Review: 'Twisted Metal' delivers mindless mayhem

In "Twisted Metal," each vehicle has its own specialized weapons to engage opponents in combat.

Story highlights

  • Game brings back familiar characters and a demolition-derby style of vehicular combat
  • Its cinematics are smartly done, with both live actors and animation
  • "Twisted Metal" is exclusive to the PlayStation 3 console
"Twisted Metal" introduces a new generation of gamers to the mechanical mayhem of the smash-'em-up series' previous games, while actually adding in a little bit of a story to tie all the action together.
The new game from creator David Jaffe and Eat Sleep Play not only brings back some familiar and twisted characters, but it also reworks a demolition-derby style of combat that pits vehicle against vehicle with explosive results.
The game sticks to the basic plot of the 1995 original -- winning a tournament to gain a granted wish. In single-player mode, gamers will play three of its classic characters -- Sweet Tooth, Mr. Grimm and Dollface -- in succession.
Vehicles for combat are chosen before each battle. Players can usually select three for each scenario and change them out at a garage, theoretically ensuring them a nonbusted ride at all times.
Starting with Sweet Tooth's iconic ice cream truck, the virtual garage includes a motorcycle, a helicopter, a semitruck and even an ambulance that vaguely resembles Ecto-1 from "Ghostbusters." Selection is limited at first, but more vehicles are unlocked as missions are completed.
Each vehicle has its own specialized weapons -- Kamikaze has a flame thrower, while Reaper can fling chainsaws. More weapons and ammunition are scattered all over the playing field. There are also spots to restore health, so players can get a bit of a boost even if they can't make it back to their garages.
Cars can also be customized, if that is your thing, and any driver can use any car.
The battle areas vary in size and scope. Some smash-ups are played out in little towns with residents running for cover (or, inevitably, getting run over). Many of the buildings are destructible and some are even large enough to drive into and engage opponents in combat.
There is a battle-dome type area with multiple levels and hidden passageways.
A new superopponent, The Juggernaut, not only takes you on himself, but also spawns other foes who drive out of the back of his massive tractor-trailer.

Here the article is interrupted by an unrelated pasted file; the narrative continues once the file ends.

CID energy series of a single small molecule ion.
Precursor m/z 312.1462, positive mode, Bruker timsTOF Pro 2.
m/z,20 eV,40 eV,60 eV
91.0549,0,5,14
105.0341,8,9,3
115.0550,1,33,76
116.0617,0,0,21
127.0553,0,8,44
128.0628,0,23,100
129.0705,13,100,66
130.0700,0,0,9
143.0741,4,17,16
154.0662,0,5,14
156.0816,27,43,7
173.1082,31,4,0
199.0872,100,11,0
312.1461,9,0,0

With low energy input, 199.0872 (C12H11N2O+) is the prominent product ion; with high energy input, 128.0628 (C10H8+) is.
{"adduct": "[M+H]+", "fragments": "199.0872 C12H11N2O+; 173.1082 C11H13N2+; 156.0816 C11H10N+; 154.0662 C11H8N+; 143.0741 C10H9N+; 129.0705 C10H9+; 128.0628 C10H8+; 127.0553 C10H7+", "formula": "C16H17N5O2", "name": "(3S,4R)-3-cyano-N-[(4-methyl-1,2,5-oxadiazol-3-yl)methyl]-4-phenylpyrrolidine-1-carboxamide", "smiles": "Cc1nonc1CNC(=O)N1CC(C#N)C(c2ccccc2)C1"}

Since the object of each battle is to be the last one driving, taking out the Juggernaut is something that needs to be done but doesn't happen easily.
The combat gets progressively harder as the game moves through the stories of the three main characters. Boss battles are appropriately tough, but some fights are so difficult, you'll want to snap your controller. (Resist that temptation).
The story that acts as a backdrop for the behind-the-wheel chaos makes learning about combat fun. Sure, it's all about destroying your opponents. But having a reason to do it, rather than destruction for destruction's sake, makes more sense.
Cinematics are smartly handled with both live actors and animationm, providing nice background into each character's history and reason for wanting to win the tournament.
The character Calipso returns as the ringmaster for this violent contest and has the power to grant a single wish to the winner. But be careful what you wish for.
Multiplayer action pits faction against faction and really lets a player's violent streak come through. Teams are based on popular characters from the franchise -- The Clowns, The Dolls, The Skulls and The Holy Men (led by the Preacher).
There are several game modes available to allow for split-screen action and online play. While most combat is of the last-man-standing variety, a new mode offers a bit of levity to the bloodshed.
Called the "Nuke" mode, it also requires the most teamwork. Players must kidnap an opposing team's leader, take them back to their base and then sacrifice them to a missile launcher.
The launcher then fires off a nuclear missile, which must be guided to strike a giant metal statue being held aloft by a helicopter. Do this three times and you win the match.
It is slapstick comedy with a morbid twist and is perfect for this franchise's long-established play on humor with a sense of the macabre.
"Twisted Metal" is a great outlet for mindless destruction and unintentional levity all wrapped up into neat little, blood-soaked boxes made of metal.
It isn't meant to be deep, meaningful or even realistic, but it achieves what games should be all about -- it is fun.
"Twisted Metal" is exclusive to the PlayStation 3, and available now in the United States and on March 7 in Europe. It is rated M for Mature because of blood and gore, intense violence and strong language. This review was completed with an advance Limited Edition copy for the PS3.